April 2014
Volume 55, Issue 13
ARVO Annual Meeting Abstract  |   April 2014
Author Affiliations & Notes
  • Frank Weng
    Boston Children, Boston, MA
  • Olumuyiwa Adebona
    Boston Children, Boston, MA
  • Danielle M Ledoux
    Boston Children, Boston, MA
  • Footnotes
    Commercial Relationships Frank Weng, None; Olumuyiwa Adebona, None; Danielle Ledoux, None
  • Footnotes
    Support None
Investigative Ophthalmology & Visual Science April 2014, Vol.55, 5730. doi:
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      Frank Weng, Olumuyiwa Adebona, Danielle M Ledoux; THE RELATIONSHIP OF CATARACTS AND REFRACTIVE ERROR IN CHILDREN WITH DOWN SYNDROME. Invest. Ophthalmol. Vis. Sci. 2014;55(13):5730.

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      © ARVO (1962-2015); The Authors (2016-present)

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Purpose: Children with Down syndrome are more susceptible to cataracts, both congenital and acquired, particularly cerulean blue dot cataracts composed of amyloid-β deposits1. The purpose of this retrospective study is to understand if lens and anterior segment amyloid-β alters the refractive power of the eye.

Methods: Records of all children with Down syndrome seen by a single provider at one institution over a 3-year period were retrospectively reviewed. Tests of association were used to assess the relationship between the presence/absence of cataracts, refractive error, and accommodation.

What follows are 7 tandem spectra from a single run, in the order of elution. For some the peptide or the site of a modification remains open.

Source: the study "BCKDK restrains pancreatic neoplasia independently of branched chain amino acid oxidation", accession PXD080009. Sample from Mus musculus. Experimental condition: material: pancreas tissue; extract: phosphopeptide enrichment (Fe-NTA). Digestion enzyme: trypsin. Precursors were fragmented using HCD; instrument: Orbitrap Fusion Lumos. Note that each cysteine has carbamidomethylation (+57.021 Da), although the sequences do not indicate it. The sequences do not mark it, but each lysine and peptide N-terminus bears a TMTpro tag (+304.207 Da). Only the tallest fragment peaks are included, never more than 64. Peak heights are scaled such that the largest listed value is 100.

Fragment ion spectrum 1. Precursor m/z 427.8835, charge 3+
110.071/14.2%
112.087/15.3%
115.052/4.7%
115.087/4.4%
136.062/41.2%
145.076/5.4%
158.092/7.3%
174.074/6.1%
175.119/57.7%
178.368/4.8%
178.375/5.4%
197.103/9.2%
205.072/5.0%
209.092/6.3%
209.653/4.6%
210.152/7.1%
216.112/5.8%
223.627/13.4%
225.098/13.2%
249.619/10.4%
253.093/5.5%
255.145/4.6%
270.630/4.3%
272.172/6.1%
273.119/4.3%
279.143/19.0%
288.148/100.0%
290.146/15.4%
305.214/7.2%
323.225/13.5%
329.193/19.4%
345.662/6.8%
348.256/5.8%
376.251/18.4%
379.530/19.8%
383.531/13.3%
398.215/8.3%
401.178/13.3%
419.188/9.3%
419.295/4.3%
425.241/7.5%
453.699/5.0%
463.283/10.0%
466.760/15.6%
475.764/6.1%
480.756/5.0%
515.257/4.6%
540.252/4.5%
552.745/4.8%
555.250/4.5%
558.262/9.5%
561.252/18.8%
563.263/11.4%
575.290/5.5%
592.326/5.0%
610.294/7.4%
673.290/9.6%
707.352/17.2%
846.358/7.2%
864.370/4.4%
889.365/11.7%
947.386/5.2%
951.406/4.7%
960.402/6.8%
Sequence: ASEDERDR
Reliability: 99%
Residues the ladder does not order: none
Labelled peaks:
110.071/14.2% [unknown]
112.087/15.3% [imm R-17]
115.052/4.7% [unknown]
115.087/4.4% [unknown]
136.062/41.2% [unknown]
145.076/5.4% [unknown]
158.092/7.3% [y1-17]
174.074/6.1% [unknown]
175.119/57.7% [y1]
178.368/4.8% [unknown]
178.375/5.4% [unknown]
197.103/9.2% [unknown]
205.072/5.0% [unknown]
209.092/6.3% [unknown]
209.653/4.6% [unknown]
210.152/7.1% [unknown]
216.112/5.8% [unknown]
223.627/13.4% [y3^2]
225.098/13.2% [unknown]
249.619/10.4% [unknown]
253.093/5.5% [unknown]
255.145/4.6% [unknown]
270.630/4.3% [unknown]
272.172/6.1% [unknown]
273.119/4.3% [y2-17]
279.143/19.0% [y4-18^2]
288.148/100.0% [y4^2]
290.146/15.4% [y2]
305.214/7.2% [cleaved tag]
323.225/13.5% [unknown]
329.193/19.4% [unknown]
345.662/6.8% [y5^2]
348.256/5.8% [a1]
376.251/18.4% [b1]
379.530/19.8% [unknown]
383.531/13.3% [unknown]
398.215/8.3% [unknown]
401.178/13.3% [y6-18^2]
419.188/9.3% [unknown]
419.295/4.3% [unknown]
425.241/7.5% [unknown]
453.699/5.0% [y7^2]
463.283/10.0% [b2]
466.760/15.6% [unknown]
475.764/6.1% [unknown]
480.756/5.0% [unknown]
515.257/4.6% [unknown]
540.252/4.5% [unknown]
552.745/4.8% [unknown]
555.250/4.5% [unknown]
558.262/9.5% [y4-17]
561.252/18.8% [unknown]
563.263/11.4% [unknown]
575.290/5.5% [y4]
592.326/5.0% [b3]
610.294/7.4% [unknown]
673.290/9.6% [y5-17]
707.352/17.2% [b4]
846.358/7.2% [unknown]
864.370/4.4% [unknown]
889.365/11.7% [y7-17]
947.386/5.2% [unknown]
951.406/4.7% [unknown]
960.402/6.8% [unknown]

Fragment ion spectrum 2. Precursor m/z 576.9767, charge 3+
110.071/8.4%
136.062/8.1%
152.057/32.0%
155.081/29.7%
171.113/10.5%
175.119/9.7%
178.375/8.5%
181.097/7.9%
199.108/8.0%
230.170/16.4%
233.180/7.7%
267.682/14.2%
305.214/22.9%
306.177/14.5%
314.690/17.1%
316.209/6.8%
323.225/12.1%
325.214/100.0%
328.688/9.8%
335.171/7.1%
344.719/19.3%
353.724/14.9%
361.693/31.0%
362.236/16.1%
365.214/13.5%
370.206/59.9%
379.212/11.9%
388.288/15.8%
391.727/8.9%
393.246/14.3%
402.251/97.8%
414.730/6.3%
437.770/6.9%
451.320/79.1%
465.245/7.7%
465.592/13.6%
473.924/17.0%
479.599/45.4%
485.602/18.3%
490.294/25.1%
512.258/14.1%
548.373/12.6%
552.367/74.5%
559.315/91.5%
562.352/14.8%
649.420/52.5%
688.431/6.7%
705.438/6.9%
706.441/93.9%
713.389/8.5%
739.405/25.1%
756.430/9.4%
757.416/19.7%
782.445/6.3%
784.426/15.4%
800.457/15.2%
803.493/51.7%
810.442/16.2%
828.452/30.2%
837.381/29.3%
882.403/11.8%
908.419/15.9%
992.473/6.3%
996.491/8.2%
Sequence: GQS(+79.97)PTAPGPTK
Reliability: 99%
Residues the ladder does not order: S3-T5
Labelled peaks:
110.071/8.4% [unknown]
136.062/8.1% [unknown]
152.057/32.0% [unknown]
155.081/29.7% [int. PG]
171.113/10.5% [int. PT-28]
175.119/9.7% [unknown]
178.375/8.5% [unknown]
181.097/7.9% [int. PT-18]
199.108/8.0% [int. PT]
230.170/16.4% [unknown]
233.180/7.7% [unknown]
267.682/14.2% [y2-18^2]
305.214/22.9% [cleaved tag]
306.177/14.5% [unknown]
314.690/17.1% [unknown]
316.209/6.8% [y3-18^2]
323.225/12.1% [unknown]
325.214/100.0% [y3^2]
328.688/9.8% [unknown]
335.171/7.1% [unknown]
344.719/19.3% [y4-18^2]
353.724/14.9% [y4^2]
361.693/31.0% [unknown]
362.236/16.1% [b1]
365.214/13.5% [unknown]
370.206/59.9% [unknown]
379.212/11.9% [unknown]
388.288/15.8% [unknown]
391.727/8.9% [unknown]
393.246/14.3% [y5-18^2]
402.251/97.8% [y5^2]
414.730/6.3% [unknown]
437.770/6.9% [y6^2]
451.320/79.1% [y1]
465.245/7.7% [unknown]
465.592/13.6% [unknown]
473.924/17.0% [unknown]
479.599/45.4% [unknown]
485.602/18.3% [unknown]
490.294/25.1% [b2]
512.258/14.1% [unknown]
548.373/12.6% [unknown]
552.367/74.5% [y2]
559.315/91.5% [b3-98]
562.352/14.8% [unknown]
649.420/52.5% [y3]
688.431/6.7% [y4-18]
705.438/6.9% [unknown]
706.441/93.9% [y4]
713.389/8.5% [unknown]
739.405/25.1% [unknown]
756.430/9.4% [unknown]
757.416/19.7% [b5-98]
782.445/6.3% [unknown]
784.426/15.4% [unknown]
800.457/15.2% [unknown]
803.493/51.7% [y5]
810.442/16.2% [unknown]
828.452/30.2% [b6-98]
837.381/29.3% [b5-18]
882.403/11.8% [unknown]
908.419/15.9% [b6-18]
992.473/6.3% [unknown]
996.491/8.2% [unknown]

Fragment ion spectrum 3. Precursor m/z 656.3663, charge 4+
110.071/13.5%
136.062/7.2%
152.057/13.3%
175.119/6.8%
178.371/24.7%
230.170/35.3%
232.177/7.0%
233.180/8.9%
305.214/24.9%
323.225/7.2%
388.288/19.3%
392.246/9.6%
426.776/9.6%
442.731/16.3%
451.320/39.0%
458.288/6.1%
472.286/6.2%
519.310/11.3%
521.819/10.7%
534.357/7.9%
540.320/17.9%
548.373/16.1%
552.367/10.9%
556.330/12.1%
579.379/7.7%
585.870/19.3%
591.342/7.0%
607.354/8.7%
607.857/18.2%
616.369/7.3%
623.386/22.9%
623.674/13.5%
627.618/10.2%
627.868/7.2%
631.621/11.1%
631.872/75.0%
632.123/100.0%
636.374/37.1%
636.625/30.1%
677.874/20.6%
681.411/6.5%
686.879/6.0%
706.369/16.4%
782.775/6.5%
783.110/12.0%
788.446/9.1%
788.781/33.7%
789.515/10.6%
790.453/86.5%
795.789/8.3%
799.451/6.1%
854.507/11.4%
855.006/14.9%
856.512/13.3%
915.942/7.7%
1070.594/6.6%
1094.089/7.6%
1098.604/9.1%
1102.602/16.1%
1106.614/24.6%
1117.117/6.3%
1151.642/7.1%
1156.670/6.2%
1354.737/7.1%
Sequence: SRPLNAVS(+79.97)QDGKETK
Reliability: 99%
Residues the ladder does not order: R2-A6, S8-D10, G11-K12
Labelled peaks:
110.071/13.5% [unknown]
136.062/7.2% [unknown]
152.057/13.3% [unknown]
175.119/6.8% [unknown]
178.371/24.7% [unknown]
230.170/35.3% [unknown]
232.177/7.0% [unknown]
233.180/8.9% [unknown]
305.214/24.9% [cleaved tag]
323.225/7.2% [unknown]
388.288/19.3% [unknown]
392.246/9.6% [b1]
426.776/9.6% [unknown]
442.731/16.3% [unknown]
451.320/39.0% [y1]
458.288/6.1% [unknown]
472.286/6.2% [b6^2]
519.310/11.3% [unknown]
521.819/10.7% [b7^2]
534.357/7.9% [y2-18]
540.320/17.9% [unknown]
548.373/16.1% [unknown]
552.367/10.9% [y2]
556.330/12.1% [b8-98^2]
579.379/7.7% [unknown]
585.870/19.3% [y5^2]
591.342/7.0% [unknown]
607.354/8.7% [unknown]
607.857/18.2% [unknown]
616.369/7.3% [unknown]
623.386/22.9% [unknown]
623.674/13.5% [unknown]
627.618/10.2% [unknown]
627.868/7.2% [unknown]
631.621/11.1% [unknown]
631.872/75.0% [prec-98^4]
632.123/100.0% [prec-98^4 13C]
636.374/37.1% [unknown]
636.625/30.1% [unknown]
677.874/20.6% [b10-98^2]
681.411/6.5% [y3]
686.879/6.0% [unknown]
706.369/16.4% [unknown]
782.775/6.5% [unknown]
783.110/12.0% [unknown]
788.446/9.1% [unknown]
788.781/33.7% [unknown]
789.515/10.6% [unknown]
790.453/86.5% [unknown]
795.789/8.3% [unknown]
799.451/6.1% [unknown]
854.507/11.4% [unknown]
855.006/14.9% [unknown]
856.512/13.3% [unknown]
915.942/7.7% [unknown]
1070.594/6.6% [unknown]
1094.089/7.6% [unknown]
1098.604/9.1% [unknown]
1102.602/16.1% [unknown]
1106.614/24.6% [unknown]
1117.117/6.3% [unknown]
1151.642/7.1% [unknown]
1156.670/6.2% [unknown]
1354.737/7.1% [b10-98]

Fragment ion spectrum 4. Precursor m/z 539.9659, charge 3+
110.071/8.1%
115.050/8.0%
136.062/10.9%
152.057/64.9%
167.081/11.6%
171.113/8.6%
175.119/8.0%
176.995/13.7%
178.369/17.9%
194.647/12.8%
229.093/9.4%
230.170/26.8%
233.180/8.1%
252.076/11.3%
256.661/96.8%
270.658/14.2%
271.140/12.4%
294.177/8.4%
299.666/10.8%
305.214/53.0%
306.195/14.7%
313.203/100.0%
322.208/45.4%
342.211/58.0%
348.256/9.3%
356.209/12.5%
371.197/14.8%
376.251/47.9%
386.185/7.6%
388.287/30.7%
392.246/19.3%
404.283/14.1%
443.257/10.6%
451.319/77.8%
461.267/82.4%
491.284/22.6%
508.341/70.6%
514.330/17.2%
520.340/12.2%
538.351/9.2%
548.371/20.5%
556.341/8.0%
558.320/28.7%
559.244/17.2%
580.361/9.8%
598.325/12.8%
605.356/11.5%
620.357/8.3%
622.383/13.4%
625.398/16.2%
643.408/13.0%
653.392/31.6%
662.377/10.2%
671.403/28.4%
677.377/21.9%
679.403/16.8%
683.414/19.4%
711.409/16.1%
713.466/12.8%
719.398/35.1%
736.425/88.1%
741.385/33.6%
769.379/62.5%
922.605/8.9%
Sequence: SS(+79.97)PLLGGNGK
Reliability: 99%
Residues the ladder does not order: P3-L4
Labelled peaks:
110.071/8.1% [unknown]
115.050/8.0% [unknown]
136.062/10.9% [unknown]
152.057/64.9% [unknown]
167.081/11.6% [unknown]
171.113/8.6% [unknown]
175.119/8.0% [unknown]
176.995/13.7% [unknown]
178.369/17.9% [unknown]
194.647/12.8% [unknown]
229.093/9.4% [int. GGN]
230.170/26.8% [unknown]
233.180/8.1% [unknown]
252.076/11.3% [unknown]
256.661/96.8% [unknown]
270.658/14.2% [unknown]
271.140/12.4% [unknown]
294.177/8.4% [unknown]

Results: The median age of the study population was 1.93 years (range: 0.03-18.9 years). Fifteen (14.3%) of the 105 patients had cataracts, 10 (67%) were cerulean blue dot cataracts. An age greater than 2 years and myopia were independently associated with cataracts (OR=7.85, p=0.004 and OR=6.5, p=0.004, respectively) and remained significant after adjusting for both variables (OR= 6.51, p=0.008, OR= 5.2, p=0.012 respectively). There was no association between cataracts and astigmatism or incomplete accommodation.

Conclusions: Myopia is independently associated with cataract in Down syndrome children which may be the result of amyloid-β accumulation in the lens. Myopia and age are associated with cataract in Down syndrome children, predominantly the amyloid-β cataract. We will review the greater than 800 children with Down syndrome seen in our eye clinics among various providers to further explore this. We are also prospectively quantifying the collection of amyloid-β in the lenses of patients with Down syndrome with a quasi-elastic light scattering instrument.

Keywords: 445 cataract • 677 refractive error development  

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